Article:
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Thursday, June 23, 2016

Make Your Own Yogurt

I warned you I'd be writing lots of posts on what to do with goats' milk.  Last weekend I made homemade yogurt for the first time in a couple of years.  If you don't have a yogurt maker, this does take a little time and attention.  I've found that if I'm short on either, the yogurt still turns out OK, and if the consistency isn't quite what I'd like, I stick it in the freezer and make frozen yogurt.  Here's the recipe I follow to some extent.  Much of my yogurt making experience has been trial and error though.


First, you need to scald 4 cups of milk.  I've only ever used our fresh goats' milk, so I'm not sure how pasteurized, homogenized milk from the supermarket works.  Watch and stir this often so it doesn't burn and stick to the bottom of the pan.  Once scalded, cool it to a temperature of 95-115 degrees.  I use a dairy thermometer to keep track of the temperature.  You'll be using this all day if you don't have a yogurt maker.

Once the milk is the desired temperature, pour into a Pyrex dish, and add 1 cup dry milk powder, 4 Tablespoons of plain yogurt with active cultures (I use Stoneyfield plain organic yogurt,) and 2 teaspoons unflavored gelatin that has been softened in 1/4 cup cold water.  Mix well.  The gelatin is optional.  I use it to make the yogurt more firm.  Place the lid on the dish and put in a warm oven with the oven light kept on.  I usually warm the oven to 170 degrees, and then turn it off.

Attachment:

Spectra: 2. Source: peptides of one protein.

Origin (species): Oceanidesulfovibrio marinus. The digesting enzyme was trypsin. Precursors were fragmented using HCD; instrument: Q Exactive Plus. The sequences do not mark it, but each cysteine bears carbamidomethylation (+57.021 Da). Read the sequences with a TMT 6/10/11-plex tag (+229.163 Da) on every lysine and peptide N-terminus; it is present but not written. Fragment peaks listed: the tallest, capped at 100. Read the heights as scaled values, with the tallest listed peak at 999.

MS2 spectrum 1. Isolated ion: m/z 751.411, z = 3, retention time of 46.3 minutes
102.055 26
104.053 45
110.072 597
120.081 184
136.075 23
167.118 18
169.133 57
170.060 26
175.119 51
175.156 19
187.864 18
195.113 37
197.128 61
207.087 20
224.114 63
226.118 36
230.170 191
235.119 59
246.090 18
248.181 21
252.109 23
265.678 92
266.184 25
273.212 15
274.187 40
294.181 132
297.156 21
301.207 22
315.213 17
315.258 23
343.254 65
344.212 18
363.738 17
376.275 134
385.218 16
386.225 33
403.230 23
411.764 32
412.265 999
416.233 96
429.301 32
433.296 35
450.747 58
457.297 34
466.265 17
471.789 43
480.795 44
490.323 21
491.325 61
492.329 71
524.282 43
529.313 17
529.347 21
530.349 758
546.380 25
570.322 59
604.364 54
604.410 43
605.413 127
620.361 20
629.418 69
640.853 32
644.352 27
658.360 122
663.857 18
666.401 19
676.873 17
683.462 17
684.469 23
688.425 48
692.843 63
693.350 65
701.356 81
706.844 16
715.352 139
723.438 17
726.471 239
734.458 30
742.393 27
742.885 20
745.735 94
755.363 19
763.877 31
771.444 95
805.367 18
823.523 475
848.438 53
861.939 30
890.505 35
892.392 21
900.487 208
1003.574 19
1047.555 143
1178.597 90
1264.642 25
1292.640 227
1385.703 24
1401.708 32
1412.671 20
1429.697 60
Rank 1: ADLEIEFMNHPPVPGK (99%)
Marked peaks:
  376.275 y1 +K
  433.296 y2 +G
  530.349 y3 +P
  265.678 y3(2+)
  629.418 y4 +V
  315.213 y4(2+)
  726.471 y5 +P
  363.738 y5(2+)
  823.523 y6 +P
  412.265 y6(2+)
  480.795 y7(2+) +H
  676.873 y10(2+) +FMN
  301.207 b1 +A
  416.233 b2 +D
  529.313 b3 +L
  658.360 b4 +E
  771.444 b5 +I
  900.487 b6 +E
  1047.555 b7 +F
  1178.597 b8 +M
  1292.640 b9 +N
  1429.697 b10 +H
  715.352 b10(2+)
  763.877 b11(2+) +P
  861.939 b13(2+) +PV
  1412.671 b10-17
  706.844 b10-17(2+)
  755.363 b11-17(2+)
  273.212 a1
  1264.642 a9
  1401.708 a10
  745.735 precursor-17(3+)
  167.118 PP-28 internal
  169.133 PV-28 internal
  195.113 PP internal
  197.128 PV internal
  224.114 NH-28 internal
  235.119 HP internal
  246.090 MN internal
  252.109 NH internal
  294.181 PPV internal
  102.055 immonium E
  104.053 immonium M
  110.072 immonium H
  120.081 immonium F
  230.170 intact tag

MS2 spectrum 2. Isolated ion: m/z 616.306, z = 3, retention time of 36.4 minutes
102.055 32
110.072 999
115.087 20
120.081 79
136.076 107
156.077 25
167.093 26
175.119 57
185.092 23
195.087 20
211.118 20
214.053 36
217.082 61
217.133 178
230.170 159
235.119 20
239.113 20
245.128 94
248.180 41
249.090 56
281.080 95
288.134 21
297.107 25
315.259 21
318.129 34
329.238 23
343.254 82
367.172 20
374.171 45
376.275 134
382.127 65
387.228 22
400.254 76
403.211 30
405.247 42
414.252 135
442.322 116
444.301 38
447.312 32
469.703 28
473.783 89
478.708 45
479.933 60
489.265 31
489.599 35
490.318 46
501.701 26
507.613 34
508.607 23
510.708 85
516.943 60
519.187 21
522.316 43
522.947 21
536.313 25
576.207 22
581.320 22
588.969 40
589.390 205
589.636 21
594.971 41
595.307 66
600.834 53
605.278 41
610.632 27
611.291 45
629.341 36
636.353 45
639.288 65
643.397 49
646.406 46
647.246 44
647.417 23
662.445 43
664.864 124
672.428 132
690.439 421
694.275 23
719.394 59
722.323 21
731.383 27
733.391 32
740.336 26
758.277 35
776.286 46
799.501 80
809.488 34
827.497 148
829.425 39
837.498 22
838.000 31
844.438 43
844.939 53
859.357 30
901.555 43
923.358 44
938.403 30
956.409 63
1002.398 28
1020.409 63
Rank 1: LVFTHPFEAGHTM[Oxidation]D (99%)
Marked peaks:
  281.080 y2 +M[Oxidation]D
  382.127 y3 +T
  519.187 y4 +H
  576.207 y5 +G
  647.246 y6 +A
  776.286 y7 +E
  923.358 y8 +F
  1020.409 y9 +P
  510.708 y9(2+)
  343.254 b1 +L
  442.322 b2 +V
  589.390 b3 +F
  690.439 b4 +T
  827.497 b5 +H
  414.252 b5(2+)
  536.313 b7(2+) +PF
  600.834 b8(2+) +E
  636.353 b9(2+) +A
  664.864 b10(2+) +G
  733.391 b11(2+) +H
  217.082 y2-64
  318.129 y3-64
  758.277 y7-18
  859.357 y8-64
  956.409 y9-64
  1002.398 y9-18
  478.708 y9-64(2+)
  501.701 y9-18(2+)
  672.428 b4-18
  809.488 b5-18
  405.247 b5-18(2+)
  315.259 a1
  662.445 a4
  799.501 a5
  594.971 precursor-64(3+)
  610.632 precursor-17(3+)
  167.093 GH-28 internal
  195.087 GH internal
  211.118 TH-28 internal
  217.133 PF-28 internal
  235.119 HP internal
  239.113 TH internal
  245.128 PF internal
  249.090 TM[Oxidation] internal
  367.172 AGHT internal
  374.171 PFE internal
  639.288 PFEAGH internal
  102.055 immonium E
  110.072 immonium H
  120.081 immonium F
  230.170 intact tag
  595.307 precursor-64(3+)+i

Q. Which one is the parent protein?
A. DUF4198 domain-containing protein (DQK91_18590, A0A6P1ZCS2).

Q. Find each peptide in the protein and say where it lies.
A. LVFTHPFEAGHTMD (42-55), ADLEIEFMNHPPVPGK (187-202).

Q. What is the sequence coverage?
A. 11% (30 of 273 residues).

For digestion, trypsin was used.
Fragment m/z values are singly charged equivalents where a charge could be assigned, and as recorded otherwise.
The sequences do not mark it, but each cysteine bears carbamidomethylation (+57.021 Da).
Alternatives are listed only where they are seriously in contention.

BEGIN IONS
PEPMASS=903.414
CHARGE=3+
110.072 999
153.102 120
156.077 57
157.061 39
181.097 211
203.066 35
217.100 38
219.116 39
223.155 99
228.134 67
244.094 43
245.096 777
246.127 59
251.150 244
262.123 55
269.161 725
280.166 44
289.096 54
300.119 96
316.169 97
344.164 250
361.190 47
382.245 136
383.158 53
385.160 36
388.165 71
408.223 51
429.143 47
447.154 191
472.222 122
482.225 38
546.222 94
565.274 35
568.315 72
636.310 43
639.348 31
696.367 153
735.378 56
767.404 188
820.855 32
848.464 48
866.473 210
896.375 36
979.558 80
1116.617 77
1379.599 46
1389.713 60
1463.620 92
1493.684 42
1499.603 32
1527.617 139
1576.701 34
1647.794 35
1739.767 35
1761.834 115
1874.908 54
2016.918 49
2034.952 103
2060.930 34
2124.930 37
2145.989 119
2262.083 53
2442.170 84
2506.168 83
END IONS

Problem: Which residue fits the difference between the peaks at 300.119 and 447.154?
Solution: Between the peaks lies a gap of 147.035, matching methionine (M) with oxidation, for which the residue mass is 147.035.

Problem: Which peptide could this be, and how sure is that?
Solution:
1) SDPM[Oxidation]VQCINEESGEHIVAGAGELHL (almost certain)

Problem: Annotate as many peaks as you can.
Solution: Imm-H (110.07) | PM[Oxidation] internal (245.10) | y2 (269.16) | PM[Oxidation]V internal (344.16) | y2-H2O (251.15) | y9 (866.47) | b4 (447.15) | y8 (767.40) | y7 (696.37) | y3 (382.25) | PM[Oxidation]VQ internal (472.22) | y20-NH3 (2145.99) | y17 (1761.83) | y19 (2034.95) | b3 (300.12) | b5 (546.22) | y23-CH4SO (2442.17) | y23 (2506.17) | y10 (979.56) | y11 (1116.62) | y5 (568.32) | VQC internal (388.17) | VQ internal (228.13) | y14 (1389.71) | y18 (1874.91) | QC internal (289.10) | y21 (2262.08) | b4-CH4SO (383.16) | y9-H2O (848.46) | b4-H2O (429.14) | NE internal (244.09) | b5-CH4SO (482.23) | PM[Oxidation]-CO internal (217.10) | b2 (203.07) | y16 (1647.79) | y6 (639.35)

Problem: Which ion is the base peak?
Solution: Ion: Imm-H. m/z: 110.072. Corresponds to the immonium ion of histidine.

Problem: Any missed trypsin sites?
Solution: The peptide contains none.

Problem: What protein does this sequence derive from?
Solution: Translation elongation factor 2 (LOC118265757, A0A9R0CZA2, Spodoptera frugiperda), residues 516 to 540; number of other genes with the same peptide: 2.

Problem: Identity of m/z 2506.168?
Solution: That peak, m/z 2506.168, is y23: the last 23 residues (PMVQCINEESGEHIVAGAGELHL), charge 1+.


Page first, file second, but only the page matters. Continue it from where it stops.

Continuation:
Every couple of hours, you'll need to take the lid off and make sure the temperature of the yogurt remains between 95-115 degrees.  If it's getting low, turn the oven back on to a low setting for a few minutes, and then turn off again.  I have also tried placing dishtowels around the Pyrex plate to maintain warmth.  That's also why you keep the oven light on.  Incubate for 3-9 hours.  There's just no way of knowing when you start, how long it will take until your yogurt is the consistency you desire.  Mine usually takes most of the day.

Once it is finished incubating, I add ingredients for flavor: fresh fruit or vanilla and honey.  This time I added raspberry syrup.

If you like, you can place the entire container in your freezer for frozen yogurt.  Mine was still a little too watery for my family's taste, so I froze it.  Even with over 1/3 of a bottle of syrup, most of my children didn't think it tasted sweet enough---which goes to show how much sugar is put in the commercial brands that my kids love.  My children did like this frozen though---after I let them add some sprinkles or chocolate syrup.  I really prefer using fresh fruit and vanilla, with just a little bit of honey.   

Natural yogurt with live, active cultures is one of the best foods you can give your digestive system.  Give it a try this weekend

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